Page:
Dell Latitude 7390 2-In-1 Review: A Convertible Built For Business
Dell Latitude 7390 2-in-1: ATTO Disk, SunSpider, PCMark, And Cinebench
ATTO Disk Benchmark, Testing NVMe Solid State Storage
Geekbench, Cinebench, And SunSpider
We kicked off our general-purpose benchmarks with a cross-platform CPU compute benchmark called Geekbench, and then ran Cinebench R15, a 3D rendering benchmark that tests both the CPU and GPU engines in the processor. Cinebench is developed by Maxon, which is better known for its Cinema 4D software employed in professional 3D rendering and animation studios. We use both of Cinebench’s integrated tests for CPU and GPU.
Geekbench sees the Latitude 7390 2-in-1 trailing the near-equally specced out Lenovo ThinkPad X1 Carbon we tested. In fact, both notebooks are bettered by other models with “slower” CPU’s which leads us to believe the thermal constraints are too tight to properly support Intel’s high end mobile option. The stronger single core performance supports this theory as thermals are less of a concern under such workloads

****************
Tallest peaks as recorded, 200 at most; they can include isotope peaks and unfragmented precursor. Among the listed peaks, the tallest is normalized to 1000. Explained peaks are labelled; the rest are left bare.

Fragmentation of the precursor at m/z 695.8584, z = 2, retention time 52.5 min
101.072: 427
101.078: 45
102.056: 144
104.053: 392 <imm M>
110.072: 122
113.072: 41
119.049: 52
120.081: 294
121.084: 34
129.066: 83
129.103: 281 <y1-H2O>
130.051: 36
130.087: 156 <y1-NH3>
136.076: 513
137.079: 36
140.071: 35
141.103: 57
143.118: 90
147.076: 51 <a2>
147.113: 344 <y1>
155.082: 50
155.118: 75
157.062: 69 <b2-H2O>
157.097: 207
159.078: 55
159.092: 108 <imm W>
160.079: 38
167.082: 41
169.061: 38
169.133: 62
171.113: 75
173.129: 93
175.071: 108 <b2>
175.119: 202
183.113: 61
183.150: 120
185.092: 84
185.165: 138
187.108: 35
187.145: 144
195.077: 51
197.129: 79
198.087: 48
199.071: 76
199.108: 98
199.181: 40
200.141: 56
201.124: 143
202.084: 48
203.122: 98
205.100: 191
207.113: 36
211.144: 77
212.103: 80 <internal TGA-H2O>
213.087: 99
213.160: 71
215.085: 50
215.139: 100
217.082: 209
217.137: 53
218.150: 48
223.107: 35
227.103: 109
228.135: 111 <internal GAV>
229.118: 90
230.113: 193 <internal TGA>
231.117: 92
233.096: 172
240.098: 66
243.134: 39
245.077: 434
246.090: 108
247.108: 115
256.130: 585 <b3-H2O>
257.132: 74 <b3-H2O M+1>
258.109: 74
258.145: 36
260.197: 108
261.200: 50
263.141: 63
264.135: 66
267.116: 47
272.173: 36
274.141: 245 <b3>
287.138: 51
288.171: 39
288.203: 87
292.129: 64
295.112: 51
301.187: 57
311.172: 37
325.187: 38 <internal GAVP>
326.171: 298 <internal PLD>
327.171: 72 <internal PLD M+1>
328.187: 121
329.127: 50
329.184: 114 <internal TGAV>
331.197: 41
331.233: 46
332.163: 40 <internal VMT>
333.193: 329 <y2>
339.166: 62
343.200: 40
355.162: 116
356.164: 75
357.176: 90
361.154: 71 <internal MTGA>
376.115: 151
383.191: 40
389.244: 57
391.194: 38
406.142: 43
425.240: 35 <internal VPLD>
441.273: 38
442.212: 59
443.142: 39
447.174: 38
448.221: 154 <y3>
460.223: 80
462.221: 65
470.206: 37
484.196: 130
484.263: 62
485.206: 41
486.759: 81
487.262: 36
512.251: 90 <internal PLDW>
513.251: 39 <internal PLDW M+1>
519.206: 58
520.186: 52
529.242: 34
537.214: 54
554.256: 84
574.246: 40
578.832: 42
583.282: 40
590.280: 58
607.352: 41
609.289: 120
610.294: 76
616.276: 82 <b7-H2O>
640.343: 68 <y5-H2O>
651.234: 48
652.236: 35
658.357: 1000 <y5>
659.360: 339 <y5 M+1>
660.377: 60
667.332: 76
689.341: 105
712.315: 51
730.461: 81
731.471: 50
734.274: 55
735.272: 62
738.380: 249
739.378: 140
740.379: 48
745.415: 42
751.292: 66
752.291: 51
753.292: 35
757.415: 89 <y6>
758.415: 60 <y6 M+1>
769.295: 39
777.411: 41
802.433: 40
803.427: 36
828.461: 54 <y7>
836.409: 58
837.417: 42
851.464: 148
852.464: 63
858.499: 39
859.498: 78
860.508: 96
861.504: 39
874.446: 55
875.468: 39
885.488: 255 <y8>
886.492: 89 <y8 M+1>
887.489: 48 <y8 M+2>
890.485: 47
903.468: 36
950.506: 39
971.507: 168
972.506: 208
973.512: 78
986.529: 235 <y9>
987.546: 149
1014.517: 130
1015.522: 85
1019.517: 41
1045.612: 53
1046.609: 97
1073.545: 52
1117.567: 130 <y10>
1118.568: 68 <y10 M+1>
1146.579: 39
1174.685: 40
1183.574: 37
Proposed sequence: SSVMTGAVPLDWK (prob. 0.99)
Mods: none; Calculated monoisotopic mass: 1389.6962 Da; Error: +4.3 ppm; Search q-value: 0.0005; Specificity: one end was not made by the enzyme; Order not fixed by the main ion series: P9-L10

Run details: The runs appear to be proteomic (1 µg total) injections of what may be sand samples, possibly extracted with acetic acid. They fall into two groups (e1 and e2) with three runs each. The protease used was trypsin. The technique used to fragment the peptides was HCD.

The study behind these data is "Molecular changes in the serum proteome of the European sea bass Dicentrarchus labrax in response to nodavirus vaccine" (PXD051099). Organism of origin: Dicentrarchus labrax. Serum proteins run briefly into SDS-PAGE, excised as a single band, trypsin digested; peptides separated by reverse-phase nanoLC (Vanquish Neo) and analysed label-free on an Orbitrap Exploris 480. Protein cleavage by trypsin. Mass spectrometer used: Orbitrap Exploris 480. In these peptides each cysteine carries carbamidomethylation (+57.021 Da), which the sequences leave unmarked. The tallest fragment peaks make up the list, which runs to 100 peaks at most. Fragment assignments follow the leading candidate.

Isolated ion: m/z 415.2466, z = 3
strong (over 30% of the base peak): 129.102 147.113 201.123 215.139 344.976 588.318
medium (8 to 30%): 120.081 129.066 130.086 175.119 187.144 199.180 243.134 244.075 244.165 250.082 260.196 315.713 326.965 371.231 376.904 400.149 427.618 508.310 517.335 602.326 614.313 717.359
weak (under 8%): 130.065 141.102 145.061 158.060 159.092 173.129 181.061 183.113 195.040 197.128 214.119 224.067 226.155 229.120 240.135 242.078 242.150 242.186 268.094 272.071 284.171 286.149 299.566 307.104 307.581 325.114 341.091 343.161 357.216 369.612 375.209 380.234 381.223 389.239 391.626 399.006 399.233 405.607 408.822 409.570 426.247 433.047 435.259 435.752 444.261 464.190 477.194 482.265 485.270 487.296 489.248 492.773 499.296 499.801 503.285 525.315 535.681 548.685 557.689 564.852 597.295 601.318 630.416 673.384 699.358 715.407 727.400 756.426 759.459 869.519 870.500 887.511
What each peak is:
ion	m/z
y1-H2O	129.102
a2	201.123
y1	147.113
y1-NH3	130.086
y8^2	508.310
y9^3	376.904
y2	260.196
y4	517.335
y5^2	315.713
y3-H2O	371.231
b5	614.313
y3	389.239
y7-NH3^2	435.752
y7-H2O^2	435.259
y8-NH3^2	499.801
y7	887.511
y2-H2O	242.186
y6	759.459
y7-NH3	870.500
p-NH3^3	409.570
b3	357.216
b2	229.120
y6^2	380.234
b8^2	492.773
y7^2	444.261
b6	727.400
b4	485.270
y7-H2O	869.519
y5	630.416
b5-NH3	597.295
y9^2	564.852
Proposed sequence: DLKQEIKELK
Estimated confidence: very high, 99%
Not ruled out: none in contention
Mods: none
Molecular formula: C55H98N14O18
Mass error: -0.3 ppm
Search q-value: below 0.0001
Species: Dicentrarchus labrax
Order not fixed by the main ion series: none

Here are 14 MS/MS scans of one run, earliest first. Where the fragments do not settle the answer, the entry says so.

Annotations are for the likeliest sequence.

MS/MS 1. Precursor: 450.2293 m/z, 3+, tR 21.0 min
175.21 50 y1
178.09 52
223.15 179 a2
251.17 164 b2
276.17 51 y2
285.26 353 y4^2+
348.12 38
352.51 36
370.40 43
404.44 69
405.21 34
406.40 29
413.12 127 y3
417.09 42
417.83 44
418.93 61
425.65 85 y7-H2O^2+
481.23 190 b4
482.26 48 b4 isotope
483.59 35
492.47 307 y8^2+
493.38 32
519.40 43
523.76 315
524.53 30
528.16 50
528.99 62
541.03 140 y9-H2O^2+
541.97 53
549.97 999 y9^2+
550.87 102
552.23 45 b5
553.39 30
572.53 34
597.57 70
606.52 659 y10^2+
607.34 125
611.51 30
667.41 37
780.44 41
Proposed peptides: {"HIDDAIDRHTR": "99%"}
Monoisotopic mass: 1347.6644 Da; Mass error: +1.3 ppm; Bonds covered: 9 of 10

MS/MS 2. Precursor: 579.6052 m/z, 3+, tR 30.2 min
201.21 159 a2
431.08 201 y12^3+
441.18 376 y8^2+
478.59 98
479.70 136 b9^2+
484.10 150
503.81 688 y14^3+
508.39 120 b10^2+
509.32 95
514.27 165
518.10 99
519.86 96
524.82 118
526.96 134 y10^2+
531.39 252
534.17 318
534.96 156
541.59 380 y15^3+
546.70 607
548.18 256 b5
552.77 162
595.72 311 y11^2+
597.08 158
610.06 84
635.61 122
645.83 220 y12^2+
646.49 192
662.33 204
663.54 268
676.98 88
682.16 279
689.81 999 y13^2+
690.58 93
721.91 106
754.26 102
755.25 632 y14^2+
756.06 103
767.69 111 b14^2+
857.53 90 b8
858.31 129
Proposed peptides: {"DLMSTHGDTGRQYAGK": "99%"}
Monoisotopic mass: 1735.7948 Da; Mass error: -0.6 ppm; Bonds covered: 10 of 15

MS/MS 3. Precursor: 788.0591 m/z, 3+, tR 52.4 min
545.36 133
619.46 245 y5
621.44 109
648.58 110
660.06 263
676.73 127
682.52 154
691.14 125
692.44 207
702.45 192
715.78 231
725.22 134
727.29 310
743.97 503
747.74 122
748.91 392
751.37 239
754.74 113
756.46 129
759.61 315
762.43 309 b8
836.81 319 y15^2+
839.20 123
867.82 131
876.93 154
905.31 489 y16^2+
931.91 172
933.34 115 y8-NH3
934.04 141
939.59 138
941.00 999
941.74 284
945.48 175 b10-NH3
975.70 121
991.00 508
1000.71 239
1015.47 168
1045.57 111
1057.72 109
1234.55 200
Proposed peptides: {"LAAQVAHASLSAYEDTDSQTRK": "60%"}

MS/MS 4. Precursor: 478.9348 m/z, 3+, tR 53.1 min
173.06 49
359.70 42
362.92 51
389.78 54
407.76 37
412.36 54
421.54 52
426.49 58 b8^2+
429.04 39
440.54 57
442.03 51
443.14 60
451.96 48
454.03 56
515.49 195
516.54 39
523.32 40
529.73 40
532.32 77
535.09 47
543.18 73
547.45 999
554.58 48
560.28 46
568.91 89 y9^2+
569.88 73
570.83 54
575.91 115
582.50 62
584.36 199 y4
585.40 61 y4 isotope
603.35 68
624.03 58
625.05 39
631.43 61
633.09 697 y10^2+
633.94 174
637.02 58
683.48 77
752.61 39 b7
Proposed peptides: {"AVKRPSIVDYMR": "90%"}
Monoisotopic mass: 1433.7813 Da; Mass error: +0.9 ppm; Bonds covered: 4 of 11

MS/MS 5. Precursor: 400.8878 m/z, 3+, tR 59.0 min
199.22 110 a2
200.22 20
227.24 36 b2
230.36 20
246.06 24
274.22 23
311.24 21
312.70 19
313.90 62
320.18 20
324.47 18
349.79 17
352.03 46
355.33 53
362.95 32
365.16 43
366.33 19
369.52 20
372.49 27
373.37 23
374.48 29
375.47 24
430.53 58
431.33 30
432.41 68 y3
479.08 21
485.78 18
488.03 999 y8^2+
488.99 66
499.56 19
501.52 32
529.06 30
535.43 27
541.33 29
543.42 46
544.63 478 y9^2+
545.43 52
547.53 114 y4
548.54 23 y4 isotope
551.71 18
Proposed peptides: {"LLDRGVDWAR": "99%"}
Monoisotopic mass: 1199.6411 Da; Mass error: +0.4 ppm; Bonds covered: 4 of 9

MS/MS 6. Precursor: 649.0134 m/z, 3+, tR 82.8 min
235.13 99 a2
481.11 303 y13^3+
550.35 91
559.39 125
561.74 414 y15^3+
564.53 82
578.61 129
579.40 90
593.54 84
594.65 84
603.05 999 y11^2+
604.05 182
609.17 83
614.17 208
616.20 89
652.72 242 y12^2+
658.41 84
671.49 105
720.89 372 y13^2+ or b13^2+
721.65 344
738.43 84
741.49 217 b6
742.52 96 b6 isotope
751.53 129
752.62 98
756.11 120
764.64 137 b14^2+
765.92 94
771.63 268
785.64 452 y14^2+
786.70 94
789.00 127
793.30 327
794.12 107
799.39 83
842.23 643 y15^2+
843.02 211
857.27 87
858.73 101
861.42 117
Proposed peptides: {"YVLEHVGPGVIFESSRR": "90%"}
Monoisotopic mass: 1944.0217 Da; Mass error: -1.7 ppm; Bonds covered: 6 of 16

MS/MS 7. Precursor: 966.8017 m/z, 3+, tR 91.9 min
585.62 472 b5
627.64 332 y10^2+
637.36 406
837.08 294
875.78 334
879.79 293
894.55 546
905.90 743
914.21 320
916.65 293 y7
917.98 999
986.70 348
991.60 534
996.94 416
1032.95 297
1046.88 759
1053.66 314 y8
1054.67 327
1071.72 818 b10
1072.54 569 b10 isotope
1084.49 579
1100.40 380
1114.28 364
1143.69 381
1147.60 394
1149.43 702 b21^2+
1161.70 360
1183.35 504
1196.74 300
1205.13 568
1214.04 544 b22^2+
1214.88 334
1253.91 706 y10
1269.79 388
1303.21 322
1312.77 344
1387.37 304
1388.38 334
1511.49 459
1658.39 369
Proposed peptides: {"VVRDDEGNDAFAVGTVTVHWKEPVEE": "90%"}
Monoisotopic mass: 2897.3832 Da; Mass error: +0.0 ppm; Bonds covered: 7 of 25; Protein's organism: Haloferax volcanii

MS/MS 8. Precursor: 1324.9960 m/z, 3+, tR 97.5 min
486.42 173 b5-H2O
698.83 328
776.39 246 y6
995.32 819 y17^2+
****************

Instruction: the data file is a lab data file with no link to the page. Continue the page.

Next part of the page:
Cinebench R15 echos our findings above with an even greater divide between Dell’s Latitude 7390 and the Lenovo X1 Carbon. This is, of course, likely due to Cinebench’s longer sustained workload.
We see the Latitude very quickly throttle to just 2.9GHz when we watch clock speeds during Cinebench, a far cry from the i7-8650U’s specified maximum turbo of 4.2GHz. The chip further throttles to 2.5GHz inside of 20 seconds. These results make us question if a lower-tier (and therefore cooler) processor might be better suited for use in this model.
PCMark 10 Benchmarks
The Latitude 7390 2-in-1 again brings middling performance here with numbers that are outclassed by even the i5-8250U wielding Acer Swift 3. The Essentials score may be especially sensitive to the funky read performance results we had in ATTO as it tests application launch times.
Nevertheless, let’s shift gears to the Intel UHD 620 side of the die and see how graphical performance holds up…